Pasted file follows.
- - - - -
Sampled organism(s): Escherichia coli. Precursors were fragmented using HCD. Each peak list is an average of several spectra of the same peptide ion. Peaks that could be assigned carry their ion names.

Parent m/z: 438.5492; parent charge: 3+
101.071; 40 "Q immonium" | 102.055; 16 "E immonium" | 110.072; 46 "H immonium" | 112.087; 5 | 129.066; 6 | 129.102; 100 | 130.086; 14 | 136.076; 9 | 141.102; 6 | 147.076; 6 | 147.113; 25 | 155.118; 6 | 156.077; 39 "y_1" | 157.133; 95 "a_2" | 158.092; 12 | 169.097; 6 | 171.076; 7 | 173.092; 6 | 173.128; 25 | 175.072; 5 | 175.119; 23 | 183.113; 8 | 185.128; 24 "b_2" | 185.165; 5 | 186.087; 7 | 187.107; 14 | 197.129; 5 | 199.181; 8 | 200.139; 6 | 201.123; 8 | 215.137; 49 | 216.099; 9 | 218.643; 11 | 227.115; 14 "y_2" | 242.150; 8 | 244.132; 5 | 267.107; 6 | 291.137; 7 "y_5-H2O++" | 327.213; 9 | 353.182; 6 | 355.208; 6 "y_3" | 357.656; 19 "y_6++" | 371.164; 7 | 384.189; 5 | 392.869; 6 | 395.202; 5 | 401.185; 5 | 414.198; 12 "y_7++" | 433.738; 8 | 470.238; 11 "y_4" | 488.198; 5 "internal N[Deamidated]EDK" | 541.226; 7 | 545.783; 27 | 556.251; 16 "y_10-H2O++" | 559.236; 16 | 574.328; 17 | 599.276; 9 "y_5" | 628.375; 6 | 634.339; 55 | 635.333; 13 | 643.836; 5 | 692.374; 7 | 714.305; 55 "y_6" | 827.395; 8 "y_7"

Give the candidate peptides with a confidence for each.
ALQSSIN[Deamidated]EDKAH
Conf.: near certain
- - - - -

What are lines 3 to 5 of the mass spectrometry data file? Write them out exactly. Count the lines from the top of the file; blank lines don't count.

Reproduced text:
101.071; 40 "Q immonium" | 102.055; 16 "E immonium" | 110.072; 46 "H immonium" | 112.087; 5 | 129.066; 6 | 129.102; 100 | 130.086; 14 | 136.076; 9 | 141.102; 6 | 147.076; 6 | 147.113; 25 | 155.118; 6 | 156.077; 39 "y_1" | 157.133; 95 "a_2" | 158.092; 12 | 169.097; 6 | 171.076; 7 | 173.092; 6 | 173.128; 25 | 175.072; 5 | 175.119; 23 | 183.113; 8 | 185.128; 24 "b_2" | 185.165; 5 | 186.087; 7 | 187.107; 14 | 197.129; 5 | 199.181; 8 | 200.139; 6 | 201.123; 8 | 215.137; 49 | 216.099; 9 | 218.643; 11 | 227.115; 14 "y_2" | 242.150; 8 | 244.132; 5 | 267.107; 6 | 291.137; 7 "y_5-H2O++" | 327.213; 9 | 353.182; 6 | 355.208; 6 "y_3" | 357.656; 19 "y_6++" | 371.164; 7 | 384.189; 5 | 392.869; 6 | 395.202; 5 | 401.185; 5 | 414.198; 12 "y_7++" | 433.738; 8 | 470.238; 11 "y_4" | 488.198; 5 "internal N[Deamidated]EDK" | 541.226; 7 | 545.783; 27 | 556.251; 16 "y_10-H2O++" | 559.236; 16 | 574.328; 17 | 599.276; 9 "y_5" | 628.375; 6 | 634.339; 55 | 635.333; 13 | 643.836; 5 | 692.374; 7 | 714.305; 55 "y_6" | 827.395; 8 "y_7"

Give the candidate peptides with a confidence for each.
ALQSSIN[Deamidated]EDKAH